It is important that people acknowledge a more complete and complex picture of history and historical figures. It is possible to acknowledge the achievements of historical figures, while at the same time condemning them for their failings, immorality, and flaws, among other negative features, after all they are only human. So often we put historical figures on a pedestal, both literally and figuratively, overlooking anything that deviates from our preconceived narrative of said persons. We glorify achievements, while ignoring faults; even when we have pointed out such faults in others. It is analogues to the lesson from the proverbial saying of the Mote and Beam. While celebrating history is fine, and in fact should be encouraged, sanctifying it distorts the truth. History is not a straight-forward and linear discipline, history is messy and complex, made all the more so by the permanent loss of historical records of the past and egos who let ideology and notions speak in place of documented record.] (more…)

Patches Quote from “Keep Hope Alive” Speech

“When I was a child growing up in Greenville, South Carolina, and grandmamma could not afford a blanket, she didn’t complain, and we did not freeze. Instead she took pieces of old cloth—patches, wool, silk, gabardine, crockersack—only patches, barely good enough to wipe off your shoes with. But they didn’t stay that way very long. With sturdy hands and a strong cord, she sewed them together into a quilt, a thing of beauty and power and culture. Now, Democrats, we must build such a quilt.

Farmers, you seek fair prices, and you are right—but you cannot stand alone. Your patch is not big enough.

Workers, you fight for fair wages, you are right—but your patch labor is not big enough.

Women, you seek comparable worth and pay equity, you are right—but your patch is not big enough.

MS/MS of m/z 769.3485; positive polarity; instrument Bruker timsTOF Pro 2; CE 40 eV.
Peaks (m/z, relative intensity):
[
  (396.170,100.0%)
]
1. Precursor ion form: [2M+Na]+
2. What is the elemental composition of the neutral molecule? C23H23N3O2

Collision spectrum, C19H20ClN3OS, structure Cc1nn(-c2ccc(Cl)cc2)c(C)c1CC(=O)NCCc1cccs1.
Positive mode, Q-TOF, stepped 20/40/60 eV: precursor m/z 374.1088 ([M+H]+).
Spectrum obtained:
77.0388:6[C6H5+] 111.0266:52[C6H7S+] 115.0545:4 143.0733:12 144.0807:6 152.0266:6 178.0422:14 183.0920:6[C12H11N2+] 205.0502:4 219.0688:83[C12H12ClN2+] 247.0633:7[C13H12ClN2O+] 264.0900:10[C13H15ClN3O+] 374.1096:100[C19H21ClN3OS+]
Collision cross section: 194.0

Women, mothers, who seek Head Start, and day care and prenatal care on the front side of life, relevant jail care and welfare on the back side of life, you are right—but your patch is not big enough.

Students, you seek scholarships, you are right—but your patch is not big enough.

Blacks and Hispanics, when we fight for civil rights, we are right—but our patch is not big enough.

Gays and lesbians, when you fight against discrimination and a cure for AIDS, you are right—but your patch is not big enough.

Conservatives and progressives, when you fight for what you believe, right wing, left wing, hawk, dove, you are right from your point of view, but your point of view is not enough.

But don’t despair. Be as wise as my grandmamma. Pull the patches and the pieces together, bound by a common thread. When we form a great quilt of unity and common ground, we’ll have the power to bring about health care and housing and jobs and education and hope to our Nation.

We, the people, can win.”

Jesse Jackson (more…)

“Our nation was born in genocide when it embraced the doctrine that the original American, the Indian, was an inferior race. Even before there were large numbers of Negroes on our shores, the scar of racial hatred had already disfigured colonial society. From the sixteenth century forward, blood flowed in battles of racial supremacy. We are perhaps the only nation which tried as a matter of national policy to wipe out its Indigenous population. Moreover, we elevated that tragic experience into a noble crusade. Indeed, even today we have not permitted ourselves to reject or feel remorse for this shameful episode. Our literature, our films, our drama, our folklore all exalt it.”

Martin Luther King Jr